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Spokane, Washington  Est. May 19, 1883

Bison calf killed after man tried to ‘help’ it, Yellowstone rangers say. He’ll pay up

A Hawaii man pleaded guilty after pulling a young bison, not pictured, from a river onto a road in Yellowstone National Park, rangers said.  (Neal Herbert/National Park Service)
By Brooke Baitinger Charlotte Observer

A man tried to help a bison calf by helping it cross a river with its herd in Yellowstone National Park, park officials said. Now he’s pleaded guilty to disturbing wildlife and will pay a fine.

The Hawaii man “pleaded guilty to one count of feeding, touching, teasing, frightening, or intentionally disturbing wildlife” and was charged a $500 fine, another $500 payment to the Yellowstone Forever Wildlife Protection Fund, $30 in a special assessment and $10 in processing fees, officials said in a May 31 news release.

Yellowstone tourist tries to help young bison – but it led to its death, rangers say

The man had approached the newborn calf, which had been separated from its mother, earlier this month near where the Lamar River and Soda Butte Creek connect, McClatchy News previously reported. The calf was struggling, so he pushed it up from the river and onto a road, park rangers said.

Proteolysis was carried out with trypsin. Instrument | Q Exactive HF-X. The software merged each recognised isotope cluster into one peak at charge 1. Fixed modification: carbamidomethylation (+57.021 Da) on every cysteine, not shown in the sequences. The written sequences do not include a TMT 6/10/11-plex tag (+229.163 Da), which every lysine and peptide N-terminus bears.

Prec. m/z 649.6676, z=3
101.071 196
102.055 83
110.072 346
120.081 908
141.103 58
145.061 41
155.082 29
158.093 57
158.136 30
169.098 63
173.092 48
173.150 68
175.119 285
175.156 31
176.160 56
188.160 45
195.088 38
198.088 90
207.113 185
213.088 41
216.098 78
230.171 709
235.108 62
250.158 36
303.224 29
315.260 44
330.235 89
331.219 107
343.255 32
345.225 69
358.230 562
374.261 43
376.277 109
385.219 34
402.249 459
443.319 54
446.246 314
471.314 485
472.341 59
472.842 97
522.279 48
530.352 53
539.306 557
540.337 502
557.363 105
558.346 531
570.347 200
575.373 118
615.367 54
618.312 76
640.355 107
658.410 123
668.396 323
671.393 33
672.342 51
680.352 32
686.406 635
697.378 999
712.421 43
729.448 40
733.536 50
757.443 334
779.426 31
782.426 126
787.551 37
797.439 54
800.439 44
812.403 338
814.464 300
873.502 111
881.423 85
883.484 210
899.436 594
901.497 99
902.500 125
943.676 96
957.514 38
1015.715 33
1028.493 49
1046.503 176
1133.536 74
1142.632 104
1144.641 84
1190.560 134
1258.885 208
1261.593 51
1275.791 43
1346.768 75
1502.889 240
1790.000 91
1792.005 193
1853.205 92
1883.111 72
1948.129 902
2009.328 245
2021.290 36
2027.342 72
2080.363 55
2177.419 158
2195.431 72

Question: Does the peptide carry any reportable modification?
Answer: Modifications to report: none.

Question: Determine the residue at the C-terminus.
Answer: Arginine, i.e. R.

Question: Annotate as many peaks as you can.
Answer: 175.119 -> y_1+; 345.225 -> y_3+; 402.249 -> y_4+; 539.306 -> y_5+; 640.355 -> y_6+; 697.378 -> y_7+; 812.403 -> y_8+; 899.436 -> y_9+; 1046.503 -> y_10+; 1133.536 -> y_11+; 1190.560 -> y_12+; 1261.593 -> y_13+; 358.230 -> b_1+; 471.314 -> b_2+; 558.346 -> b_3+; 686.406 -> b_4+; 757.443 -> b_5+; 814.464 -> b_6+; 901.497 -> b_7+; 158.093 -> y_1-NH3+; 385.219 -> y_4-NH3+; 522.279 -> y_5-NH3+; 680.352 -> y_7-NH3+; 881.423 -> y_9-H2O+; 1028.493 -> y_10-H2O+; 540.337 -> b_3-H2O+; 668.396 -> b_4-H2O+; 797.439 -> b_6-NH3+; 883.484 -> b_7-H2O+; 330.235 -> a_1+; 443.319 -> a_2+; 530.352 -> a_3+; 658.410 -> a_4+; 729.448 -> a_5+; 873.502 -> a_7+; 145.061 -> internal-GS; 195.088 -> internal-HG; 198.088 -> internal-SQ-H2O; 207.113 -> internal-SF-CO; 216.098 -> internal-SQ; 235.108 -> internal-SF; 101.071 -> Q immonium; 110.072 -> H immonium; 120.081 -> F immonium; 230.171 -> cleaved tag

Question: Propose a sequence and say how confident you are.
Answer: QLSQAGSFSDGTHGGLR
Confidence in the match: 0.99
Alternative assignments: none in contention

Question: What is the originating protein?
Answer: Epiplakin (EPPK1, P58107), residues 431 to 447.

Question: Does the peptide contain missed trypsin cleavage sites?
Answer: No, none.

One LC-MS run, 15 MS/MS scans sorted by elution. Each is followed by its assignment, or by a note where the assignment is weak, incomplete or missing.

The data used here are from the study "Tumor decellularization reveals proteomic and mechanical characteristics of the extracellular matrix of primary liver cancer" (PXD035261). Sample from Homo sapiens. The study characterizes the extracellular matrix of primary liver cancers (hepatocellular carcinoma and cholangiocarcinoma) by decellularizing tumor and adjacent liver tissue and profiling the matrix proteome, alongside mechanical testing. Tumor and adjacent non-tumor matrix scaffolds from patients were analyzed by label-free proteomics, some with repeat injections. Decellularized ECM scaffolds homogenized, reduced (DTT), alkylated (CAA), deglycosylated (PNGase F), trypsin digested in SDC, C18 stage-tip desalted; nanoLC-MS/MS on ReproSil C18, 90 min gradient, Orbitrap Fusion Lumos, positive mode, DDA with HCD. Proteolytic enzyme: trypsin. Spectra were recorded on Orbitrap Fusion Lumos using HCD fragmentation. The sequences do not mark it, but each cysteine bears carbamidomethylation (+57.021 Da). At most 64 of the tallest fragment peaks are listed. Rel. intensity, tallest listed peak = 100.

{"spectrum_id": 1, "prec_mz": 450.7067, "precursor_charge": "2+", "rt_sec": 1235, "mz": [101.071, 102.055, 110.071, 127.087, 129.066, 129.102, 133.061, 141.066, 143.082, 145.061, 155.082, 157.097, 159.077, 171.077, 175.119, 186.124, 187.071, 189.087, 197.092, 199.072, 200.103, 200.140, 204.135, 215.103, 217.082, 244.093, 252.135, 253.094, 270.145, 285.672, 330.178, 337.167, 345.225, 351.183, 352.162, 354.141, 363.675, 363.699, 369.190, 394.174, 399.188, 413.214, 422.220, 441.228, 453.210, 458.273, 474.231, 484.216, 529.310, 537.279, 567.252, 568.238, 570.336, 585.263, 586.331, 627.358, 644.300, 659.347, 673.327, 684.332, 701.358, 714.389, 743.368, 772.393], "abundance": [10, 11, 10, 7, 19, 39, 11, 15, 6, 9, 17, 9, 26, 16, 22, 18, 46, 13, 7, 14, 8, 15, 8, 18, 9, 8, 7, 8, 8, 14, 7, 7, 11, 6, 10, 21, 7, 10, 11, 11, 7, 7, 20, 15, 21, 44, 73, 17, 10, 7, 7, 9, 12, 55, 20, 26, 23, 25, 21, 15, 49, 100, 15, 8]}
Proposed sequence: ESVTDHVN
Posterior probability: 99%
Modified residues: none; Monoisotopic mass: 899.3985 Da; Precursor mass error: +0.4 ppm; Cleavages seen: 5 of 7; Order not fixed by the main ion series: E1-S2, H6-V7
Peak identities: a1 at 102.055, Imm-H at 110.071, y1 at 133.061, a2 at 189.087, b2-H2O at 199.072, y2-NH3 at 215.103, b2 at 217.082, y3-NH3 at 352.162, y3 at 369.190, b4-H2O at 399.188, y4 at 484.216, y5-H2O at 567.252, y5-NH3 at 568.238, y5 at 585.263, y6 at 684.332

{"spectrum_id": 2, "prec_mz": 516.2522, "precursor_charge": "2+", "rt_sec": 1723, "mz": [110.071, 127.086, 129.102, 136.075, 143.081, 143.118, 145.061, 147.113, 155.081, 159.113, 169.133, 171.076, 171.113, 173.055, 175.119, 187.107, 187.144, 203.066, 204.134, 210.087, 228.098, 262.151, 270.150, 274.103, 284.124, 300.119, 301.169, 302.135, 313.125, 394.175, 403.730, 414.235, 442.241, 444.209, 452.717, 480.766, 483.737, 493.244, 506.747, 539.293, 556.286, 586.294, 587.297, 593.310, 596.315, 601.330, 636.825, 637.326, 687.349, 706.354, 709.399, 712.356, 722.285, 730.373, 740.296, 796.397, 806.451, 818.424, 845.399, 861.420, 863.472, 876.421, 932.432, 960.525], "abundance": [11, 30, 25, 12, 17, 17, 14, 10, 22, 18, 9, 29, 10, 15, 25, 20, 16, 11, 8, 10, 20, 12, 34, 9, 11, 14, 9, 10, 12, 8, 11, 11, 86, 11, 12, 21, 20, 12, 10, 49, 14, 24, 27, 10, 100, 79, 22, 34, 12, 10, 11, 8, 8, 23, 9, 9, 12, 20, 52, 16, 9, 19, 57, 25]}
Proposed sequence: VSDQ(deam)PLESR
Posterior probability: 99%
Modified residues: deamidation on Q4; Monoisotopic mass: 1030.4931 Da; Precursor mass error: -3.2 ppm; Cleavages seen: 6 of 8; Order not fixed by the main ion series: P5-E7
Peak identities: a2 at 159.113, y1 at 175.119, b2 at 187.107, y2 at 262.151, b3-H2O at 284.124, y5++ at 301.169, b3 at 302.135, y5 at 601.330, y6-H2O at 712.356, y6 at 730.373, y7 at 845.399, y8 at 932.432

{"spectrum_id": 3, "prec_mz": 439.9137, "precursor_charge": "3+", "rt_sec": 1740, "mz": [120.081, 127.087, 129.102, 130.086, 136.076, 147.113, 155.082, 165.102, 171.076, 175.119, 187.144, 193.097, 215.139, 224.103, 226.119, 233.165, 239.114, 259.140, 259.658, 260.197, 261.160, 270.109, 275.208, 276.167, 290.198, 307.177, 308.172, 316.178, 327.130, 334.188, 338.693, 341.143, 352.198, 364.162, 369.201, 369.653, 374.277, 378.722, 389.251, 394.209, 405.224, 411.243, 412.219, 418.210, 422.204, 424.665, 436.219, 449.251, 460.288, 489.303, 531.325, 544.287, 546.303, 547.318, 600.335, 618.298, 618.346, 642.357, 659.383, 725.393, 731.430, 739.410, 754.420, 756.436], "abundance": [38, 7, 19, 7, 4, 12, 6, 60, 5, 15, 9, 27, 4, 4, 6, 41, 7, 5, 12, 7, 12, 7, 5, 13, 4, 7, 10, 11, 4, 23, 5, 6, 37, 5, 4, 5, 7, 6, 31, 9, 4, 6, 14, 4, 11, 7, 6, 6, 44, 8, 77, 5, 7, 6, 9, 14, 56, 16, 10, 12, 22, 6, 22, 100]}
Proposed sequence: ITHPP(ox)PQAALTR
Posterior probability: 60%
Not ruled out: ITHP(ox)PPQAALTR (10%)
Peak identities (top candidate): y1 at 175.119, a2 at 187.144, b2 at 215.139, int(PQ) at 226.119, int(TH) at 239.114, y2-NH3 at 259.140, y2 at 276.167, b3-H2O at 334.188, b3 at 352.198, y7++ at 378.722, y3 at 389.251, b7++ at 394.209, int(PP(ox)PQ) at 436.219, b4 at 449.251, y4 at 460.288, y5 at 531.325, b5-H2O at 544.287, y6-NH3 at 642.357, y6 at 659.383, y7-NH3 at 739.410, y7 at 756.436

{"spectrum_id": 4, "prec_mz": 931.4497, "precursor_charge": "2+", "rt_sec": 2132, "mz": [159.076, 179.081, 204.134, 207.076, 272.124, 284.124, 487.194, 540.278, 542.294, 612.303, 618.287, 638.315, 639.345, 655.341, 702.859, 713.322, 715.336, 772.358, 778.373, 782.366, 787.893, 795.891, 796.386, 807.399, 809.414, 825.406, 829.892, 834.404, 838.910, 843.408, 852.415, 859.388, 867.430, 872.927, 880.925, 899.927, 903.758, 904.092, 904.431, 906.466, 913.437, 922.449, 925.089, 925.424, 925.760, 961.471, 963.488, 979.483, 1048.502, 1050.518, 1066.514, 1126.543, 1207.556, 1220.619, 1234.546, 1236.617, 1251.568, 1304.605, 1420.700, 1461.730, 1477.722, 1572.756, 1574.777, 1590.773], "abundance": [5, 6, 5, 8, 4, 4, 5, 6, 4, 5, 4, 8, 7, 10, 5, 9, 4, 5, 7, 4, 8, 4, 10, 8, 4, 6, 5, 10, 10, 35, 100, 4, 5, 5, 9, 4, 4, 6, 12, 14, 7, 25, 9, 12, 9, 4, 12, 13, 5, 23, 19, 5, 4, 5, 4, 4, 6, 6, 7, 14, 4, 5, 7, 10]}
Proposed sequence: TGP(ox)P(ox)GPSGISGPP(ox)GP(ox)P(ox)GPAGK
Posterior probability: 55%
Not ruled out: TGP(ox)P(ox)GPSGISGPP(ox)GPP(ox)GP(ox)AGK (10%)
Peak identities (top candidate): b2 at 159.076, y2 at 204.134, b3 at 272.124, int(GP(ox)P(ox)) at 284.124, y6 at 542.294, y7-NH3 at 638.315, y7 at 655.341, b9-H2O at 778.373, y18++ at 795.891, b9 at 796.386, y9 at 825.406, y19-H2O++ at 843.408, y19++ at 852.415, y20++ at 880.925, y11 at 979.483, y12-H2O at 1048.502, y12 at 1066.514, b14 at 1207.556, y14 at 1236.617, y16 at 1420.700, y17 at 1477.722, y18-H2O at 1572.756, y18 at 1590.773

While the man did not act “maliciously,” his behavior ultimately caused the death of the calf, officials said.

Visitors later told officials they saw the calf walk up to cars and follow people. Officials reminded the public that “approaching wild animals can drastically affect their well-being and, in this case, their survival” because human interference can cause wildlife to reject their offspring.

Park rangers tried to reunite the calf with the herd, but it didn’t work. Park staff later killed the calf after it approached cars and people along the roadway, causing a “hazardous situation,” McClatchy News reported.

“We made the choice we did not because we are lazy, uncaring, or inexpert in our understanding of bison biology,” park officials said on Instagram. “We made the choice we did because national parks preserve natural processes.”

The park requires people to stay at least 75 feet away from any wildlife, including bison, elk and deer, and at least 300 feet away from bears and wolves.

“Disregarding these regulations can result in fines, injury and even death,” officials said in the release. “The safety of these animals, as well as human safety, depends on everyone using good judgment and following these simple rules.”